Blackhole lists offer dark prospects
By Bret A Fausett
Most of the email I receive these days is spam, yet I've never purchased
anything advertised in a piece of unsolicited commercial email. I'm not even sure
that I've ever clicked on a link sent to me in a piece of unsolicited commercial
I haven't found any good method of blocking spam. Fortunately, I have a
broadband connection, so things aren't as bad as they could be. But whenever
I travel and find myself connecting via modem, I'm constantly frustrated by the
significant amount of time I have to spend downloading junk mail, which is
sometimes billed at exorbitant hotel or foreign telephone rates. So you'd think
that I'd be somewhat sympathetic to the efforts of groups that create blackhole
For those of you unfamiliar with a blackhole list, it's a list that's typically
maintained by volunteer antispam advocates. It contains the IP addresses and
domain names of certain mail servers allegedly used to send unsolicited email
messages en masse. When an Internet service provider subscribes to one or
more of the blackhole lists, any inbound email to its service originating from a
mail server on the lists is automatically rejected. The subscriber to a blackhole
list doesn't filter based on the actual content of the email, just its place of
origin, which makes this practice a fairly crude tool. It blocks all messages from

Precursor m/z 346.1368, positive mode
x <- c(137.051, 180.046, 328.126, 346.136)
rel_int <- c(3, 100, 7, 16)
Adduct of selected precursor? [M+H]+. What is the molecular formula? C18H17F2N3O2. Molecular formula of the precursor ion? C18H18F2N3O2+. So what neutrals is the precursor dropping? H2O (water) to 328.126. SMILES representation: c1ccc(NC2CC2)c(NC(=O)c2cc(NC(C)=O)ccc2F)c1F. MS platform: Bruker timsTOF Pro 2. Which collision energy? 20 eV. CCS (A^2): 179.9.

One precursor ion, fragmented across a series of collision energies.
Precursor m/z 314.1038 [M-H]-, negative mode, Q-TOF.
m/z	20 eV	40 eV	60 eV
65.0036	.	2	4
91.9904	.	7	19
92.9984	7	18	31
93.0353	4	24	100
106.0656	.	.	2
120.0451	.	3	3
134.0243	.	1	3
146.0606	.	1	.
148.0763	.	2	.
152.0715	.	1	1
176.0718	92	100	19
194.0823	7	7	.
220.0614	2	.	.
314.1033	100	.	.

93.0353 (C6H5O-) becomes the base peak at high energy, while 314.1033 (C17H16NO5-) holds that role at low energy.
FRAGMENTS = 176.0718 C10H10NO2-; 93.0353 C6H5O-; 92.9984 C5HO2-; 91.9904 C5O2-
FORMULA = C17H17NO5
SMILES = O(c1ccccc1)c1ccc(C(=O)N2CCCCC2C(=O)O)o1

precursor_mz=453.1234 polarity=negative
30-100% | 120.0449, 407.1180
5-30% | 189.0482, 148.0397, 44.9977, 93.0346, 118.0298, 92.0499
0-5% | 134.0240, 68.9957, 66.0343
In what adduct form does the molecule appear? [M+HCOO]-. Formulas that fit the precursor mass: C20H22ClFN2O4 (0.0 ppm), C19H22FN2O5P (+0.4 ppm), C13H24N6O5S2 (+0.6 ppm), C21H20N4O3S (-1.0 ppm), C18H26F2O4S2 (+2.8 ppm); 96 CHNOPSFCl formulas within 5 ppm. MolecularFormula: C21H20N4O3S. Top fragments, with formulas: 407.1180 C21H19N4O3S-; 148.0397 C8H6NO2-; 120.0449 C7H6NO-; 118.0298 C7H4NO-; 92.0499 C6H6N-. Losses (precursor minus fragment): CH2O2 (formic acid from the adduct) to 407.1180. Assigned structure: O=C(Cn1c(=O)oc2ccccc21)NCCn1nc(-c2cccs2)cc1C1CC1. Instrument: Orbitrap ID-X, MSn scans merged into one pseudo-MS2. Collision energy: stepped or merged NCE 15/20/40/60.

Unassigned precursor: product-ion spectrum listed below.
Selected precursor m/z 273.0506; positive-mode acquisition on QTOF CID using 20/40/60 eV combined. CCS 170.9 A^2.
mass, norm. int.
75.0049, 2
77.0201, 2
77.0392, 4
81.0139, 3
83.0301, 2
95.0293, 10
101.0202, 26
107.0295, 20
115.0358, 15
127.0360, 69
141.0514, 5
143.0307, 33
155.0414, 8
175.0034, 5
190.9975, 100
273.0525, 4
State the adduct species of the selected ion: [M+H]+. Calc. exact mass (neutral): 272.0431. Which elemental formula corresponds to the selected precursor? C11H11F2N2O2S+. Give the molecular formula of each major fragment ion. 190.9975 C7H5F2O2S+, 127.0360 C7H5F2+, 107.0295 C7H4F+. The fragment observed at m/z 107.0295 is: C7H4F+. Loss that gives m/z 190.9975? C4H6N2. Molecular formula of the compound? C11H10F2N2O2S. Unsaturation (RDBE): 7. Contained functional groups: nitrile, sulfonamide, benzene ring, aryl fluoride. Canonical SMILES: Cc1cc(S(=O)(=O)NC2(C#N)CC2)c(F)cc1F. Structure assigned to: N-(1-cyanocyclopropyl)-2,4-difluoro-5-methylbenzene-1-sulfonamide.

specific locations regardless of content.
Anyone who finds his or her mail server erroneously listed on a blackhole list
can usually get off the list by establishing that he or she has remedied
whatever server insecurity spammers exploited. At least that's how it works in
I don't run an insecure mail server, but mine recently found its way onto a
blackhole list. I've tried to get off the list, but to no avail. I've become just
another victim of vigilante justice on the Internet.
The Wrong Guy
One day back in March, I tried to send a friend of mine an email. It bounced. The
mail server that rejected my message sent a polite note back explaining that
the address of my mail server was now listed on its ISP's blackhole list.
Over the next two weeks, the circle of people to whom I could send email
started to shrink. Soon, even my father's email address was off-limits to me.
The primary way to get on a blackhole list is to run an open relay. For various
reasons having to do with access to networks and efforts to conceal their
identities, senders of mass unsolicited email predominantly exploit such relays.
An open relay accepts mail from anyone in the world and relays it to whomever
is listed in the address. Most mail servers aren't open relays. They accept mail
only from subscribers to that network's services, or from a set of persons